On 3 September 1939, two days after the German invasion of Poland, France and Great Britain declared war against Germany. The war would expand to all of Europe. European allies, much the same as in World War I, would again look to the United States for munitions and supplies which could reach them only by ship. It was realized that the Germans would make every effort to halt such traffic and the Atlantic Ocean would become a major battleground. The mood in the United States was isolationist and the Neutrality Act of 1935, made further restrictive by amendment in 1937, forbade arms exports, either direct or by trans-shipment, to any belligerent. President Franklin D. Roosevelt issued his first proclamation of neutrality on September 5, 1939 declaring in part that any use of United States territorial waters for hostile operations would be regarded as unfriendly, offensive, and in violation of United States neutrality.
On 6 September, the Chief of Naval Operations directed the establishment of air and ship patrols to observe and report, by classified means, movements of belligerents approaching or leaving the east coast of United States or the eastern boundary of the Caribbean. Ships were to be identified by name, nationality, estimated tonnage, color, markings and were to be photographed. Course and speed was to be estimated and included in the report. By the middle of September, Atlantic coastal waters from Nova Scotia, Canada to the Lesser Antilles, were under daily surveillance by surface and air patrols.
Forces involved were primarily patrol planes from Patrol Squadron VP-51 (12 PBY-1s) which was deployed to San Juan; Patrol Squadron VP-52 (6 P2Y-2s) which deployed to the Coast Guard air station at Charleston, SC; Patrol Squadron VP-53 (12 P2Y-2s) initially based out of Norfolk and in November deployed to Key West; Patrol Squadron VP-54 (12 PBY-2s) based at Norfolk and deployed a detachment to Newport, RI; Patrol Squadron VP-33 which deployed to Guantanamo Bay, Cuba. The Navy patrol effort was expanded by Coast Guard coverage of inshore areas by aircraft based out of Miami, Charleston, Brooklyn and Salem (19 aircraft). The Coast Guard aircraft utilized were the Curtiss SOC-4, Douglas RD4, Fairchild J2K, Grumman JF-2, and the PH-2 Hall Boat.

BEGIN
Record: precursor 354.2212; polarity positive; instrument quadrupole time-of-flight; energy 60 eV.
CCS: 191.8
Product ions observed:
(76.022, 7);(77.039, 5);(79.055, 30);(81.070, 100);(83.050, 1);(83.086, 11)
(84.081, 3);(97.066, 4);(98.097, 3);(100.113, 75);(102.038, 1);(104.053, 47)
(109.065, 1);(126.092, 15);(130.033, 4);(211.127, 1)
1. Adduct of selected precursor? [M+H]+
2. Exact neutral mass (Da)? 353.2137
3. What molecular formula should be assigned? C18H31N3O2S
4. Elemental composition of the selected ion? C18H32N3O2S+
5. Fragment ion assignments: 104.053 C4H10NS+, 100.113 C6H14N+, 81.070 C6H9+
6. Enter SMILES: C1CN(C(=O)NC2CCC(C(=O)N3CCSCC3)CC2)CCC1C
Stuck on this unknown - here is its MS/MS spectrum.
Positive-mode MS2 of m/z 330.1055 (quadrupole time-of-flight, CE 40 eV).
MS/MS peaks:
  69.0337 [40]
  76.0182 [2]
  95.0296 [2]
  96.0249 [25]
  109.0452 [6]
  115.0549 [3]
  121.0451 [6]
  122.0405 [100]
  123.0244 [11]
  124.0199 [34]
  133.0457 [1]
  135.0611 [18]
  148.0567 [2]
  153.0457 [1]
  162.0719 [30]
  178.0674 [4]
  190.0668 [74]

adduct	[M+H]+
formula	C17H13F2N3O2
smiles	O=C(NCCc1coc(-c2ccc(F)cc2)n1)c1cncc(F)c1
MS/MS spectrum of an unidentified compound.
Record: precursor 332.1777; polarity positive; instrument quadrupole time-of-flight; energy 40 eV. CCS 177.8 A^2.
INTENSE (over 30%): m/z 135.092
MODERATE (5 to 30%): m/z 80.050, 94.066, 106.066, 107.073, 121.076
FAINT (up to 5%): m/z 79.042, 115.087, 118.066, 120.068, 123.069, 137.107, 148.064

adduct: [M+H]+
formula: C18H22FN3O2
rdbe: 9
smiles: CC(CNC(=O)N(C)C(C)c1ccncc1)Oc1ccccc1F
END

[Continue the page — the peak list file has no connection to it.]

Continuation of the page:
Surface forces assigned were ships of the Atlantic Squadron, four seaplane tenders and the aircraft carrier USS RANGER with her air group. Coast Guard cutters supplemented the effort and were assigned inshore areas.
The scope of the Neutrality Patrol expanded during 1940. The war in Europe saw the apparently invincible German Forces defeat France and bring Britain to her knees by the success of the U-Boat actions in the Atlantic. The specter of a British defeat and the danger to the United States was obvious. In September of 1940 President Roosevelt announced that, by executive agreement the United States would exchange 50 World War I destroyers and 10 Coast Guard cutters for 99 year leases on British sea and air bases in the Western Hemisphere. The “Destroyers for Bases Deal” marked the functional death of U.S. neutrality and the beginning of a period of “non-belligerency.” Two of the sites, Argentia, Newfoundland and Bermuda became key elements in the Battle of the Atlantic.
Patrol Squadrons VP-55 and VP-56 were commissioned and both equipped with PBM-1s. VP -54 deployed to Bermuda and VP-52, after acquiring PBY aircraft and finding the Coast Guard air station at Charleston no longer large enough to support a PBY operation, deployed to San Juan and then to Argentia, Newfoundland. The Coast Guard acquired Grumman JRF amphibians in 1940 and the Grumman J4F amphibian came on board in 1941. These aircraft replaced the RD4s and the JK-1s. On April 8, 1941 VP-51 moved to NAS New York (Floyd Bennett Field) and together with VP-52 based at Argentia, patrol activity was expanded to include convoy escort and ASW search in the northern offshore shipping lanes.
As the countdown toward WW II continued during the final months of 1941, the Neutrality Patrol operations moved ever farther from “neutrality” toward active support of the Allies. Convoy escort and ASW patrol planes began carrying general-purpose and depth bombs during the summer months. Orders for attacks on hostile forces threatening U.S. and non-Axis foreign flag shipping were in force and were amplified and extended by Navy Argentia Air Detachment Op Orders in September and October. Based on Commander in Chief, Atlantic Fleet (CINCLANTFLT) orders, these directives were explicit regarding the protection of shipping. With the torpedoing of the USS Kearny (DD-432) and the loss of the of the USS Reuben James (DD-245) Congress took action to relax the restrictions of the Neutrality Act by allowing U.S. ships to escort convoys into combat zones and U.S. merchant ships to be armed.
Just five weeks after these final events in the history of the Neutrality Patrol, the attack on Pearl Harbor plunged the United States into WW II.